Sign up by following this link to enroll: http://go.osu.edu/calmpick18You will be enrolled and begin receiving e-communications starting the week of November 19th. While Facebook™ will be utilized; participants only need to have an email address.

Sample of Challenge Check Off

Challenge Check Off

Writer: Michelle Treber, Extension Educator, Family and Consumer Sciences, Ohio State University Extension, Pickaway County, treber.1@osu.edu

Reviewer: Marilyn Rabe, Extension Educator, Family and Consumer Sciences, Ohio State University Extension, Franklin County, rabe.9@osu.edu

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A staggering 30.3 million people in the United States have diabetes, millions of which are undiagnosed. Diabetes is a condition where blood sugar (glucose) levels are higher than recommended for good health.  Glucose is a type of sugar found in the foods we eat and is an important source of energy for the body.  Sources of glucose in the diet include: breads, cereals, rice, noodles, fruits, starchy vegetables, dried beans (examples navy and pinto), and milk.  Insulin allows the body to use glucose for energy. Type 2 diabetes accounts for 90-95% of all diabetes.  People with type 2 diabetes, the majority of who are adults, do not have adequate amounts of insulin or the insulin they do have does not work as effectively. This results in elevated blood sugar (glucose) levels and diabetes.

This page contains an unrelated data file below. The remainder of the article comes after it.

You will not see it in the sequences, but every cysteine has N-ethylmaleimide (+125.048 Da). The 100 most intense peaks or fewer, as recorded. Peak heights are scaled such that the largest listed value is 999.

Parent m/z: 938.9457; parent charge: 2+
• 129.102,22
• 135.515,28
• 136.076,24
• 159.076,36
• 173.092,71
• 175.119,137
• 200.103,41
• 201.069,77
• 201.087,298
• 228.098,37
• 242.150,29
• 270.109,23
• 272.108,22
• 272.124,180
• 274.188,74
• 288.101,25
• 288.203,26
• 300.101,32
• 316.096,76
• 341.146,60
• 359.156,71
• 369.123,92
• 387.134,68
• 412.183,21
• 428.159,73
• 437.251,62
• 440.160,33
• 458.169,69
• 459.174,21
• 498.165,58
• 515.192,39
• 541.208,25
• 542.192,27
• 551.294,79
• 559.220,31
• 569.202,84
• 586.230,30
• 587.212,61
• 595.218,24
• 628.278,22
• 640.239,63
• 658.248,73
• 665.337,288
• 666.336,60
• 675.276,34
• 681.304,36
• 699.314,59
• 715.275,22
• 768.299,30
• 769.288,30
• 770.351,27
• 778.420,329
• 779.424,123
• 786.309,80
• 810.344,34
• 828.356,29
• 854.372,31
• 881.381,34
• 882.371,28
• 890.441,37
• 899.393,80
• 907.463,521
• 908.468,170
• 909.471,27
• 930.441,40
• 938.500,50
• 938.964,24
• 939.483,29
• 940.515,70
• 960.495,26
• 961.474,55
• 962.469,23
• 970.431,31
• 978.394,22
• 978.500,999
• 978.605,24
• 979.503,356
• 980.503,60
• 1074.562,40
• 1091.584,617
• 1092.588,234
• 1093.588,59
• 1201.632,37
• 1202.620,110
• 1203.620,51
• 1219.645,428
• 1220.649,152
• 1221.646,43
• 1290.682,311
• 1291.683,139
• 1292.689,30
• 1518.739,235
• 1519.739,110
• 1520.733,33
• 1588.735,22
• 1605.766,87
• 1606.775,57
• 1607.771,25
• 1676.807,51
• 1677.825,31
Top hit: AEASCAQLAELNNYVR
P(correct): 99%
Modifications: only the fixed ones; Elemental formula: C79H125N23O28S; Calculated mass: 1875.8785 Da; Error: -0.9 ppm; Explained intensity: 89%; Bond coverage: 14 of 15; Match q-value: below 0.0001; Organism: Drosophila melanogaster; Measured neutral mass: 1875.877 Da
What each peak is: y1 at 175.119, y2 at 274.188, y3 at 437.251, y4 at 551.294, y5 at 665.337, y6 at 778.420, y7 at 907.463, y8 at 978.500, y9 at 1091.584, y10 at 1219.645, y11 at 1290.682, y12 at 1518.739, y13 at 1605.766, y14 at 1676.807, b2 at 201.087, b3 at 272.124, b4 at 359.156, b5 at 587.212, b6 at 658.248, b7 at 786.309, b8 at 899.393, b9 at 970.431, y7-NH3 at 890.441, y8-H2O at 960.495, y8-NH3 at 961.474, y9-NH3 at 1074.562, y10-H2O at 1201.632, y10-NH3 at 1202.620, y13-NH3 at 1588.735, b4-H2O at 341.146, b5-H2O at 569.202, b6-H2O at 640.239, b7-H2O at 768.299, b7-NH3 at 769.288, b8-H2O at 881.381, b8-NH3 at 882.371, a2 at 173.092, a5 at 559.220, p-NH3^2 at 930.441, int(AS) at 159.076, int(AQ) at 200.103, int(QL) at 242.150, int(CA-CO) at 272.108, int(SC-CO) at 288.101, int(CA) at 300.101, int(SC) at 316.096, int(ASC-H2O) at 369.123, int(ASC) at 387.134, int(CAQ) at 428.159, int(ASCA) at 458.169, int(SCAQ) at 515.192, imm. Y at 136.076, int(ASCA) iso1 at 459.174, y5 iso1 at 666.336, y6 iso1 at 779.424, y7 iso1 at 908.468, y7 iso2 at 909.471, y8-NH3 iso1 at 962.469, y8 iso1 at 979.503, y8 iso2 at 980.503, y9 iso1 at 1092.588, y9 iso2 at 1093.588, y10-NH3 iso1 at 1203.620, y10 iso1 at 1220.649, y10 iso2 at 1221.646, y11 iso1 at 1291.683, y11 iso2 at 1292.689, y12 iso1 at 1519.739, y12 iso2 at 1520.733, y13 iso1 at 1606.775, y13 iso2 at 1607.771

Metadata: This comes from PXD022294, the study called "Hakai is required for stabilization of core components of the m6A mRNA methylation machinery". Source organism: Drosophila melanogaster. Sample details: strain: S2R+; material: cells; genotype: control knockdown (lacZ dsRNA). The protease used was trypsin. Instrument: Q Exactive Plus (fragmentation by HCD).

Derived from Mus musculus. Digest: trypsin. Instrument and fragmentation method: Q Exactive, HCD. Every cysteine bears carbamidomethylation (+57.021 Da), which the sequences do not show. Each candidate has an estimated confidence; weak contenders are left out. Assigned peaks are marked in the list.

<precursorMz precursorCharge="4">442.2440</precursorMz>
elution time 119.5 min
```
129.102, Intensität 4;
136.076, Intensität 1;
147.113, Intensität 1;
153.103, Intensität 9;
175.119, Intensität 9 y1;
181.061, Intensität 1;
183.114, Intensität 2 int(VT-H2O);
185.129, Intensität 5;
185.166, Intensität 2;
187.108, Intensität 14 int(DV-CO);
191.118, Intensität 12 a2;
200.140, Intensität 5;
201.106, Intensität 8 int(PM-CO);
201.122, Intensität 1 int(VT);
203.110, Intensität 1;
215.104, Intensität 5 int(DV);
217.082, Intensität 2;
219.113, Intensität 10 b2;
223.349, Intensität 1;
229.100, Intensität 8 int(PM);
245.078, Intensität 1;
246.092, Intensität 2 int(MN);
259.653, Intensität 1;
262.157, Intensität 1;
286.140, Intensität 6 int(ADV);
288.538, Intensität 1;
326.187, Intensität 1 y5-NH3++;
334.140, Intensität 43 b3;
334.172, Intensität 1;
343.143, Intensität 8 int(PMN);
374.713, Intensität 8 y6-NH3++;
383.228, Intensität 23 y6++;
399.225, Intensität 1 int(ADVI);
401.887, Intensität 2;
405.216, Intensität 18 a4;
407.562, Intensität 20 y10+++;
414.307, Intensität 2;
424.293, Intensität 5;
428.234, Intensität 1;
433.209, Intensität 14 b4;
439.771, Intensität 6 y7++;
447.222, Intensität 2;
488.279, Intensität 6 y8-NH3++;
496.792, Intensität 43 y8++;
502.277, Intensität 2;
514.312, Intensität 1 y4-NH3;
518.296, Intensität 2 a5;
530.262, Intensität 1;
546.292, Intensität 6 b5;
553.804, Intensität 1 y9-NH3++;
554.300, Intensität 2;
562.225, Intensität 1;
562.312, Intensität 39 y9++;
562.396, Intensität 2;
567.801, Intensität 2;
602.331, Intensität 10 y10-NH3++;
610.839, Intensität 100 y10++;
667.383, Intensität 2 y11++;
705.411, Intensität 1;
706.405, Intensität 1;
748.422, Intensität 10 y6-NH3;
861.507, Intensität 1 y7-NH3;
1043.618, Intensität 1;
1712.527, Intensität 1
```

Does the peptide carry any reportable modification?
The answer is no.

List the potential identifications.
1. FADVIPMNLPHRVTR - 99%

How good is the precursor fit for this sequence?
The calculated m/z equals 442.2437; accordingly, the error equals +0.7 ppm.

The impact diabetes has on our health and wallet is eye-opening.  Diabetes contributes to cardiovascular disease, cancer, dementia, kidney disease and blindness.  The estimated cost of diagnosed diabetes in 2017 was in the hundreds of billions of dollars!

In addition to diabetes, prediabetes has become a major health concern in the United States.  Over 86 million Americans have prediabetes, a condition where blood glucose levels are higher than normal, but are not high enough to be classified as diabetes.  Prediabetes increases the risk of developing type 2 diabetes in the future.  Because prediabetes is often without symptoms, most people are unaware they have it.  Testing for prediabetes and diabetes identifies those with the disease and allows healthcare professionals to manage the disease sooner. Lifestyle changes, which include weight loss, may help to prevent or delay type 2 diabetes.  If diagnosed with diabetes, early treatment can help prevent long-term complications of the disease.

picture of finger stick blood sugar test

Symptoms of diabetes include the following: increased urination, increased thirst, unexplained weight loss, fatigue, blurred vision, and sores that do not heal.  Anyone who has these symptoms should be tested for diabetes.  People without symptoms who are overweight or obese and have one or more of the additional risk factors, should be screened for prediabetes and diabetes.  These risk factors include: parent or sibling with diabetes, African American, Latino, Native American, Asian American, Pacific Islander ethnicity, history of cardiovascular disease, hypertension, low HDL (less than 35mg/dl), elevated triglycerides (greater than 250 mg/dl), polycystic ovary syndrome, and physical inactivity.  Other forms of diabetes include type 1 diabetes and gestational diabetes. Type 1 diabetes usually is found in children and young adults. Often these individuals have diabetes symptoms and significantly high levels of glucose in their blood when they are diagnosed.  Gestational diabetes, is diabetes newly diagnosed in women between their 24-28th week of pregnancy.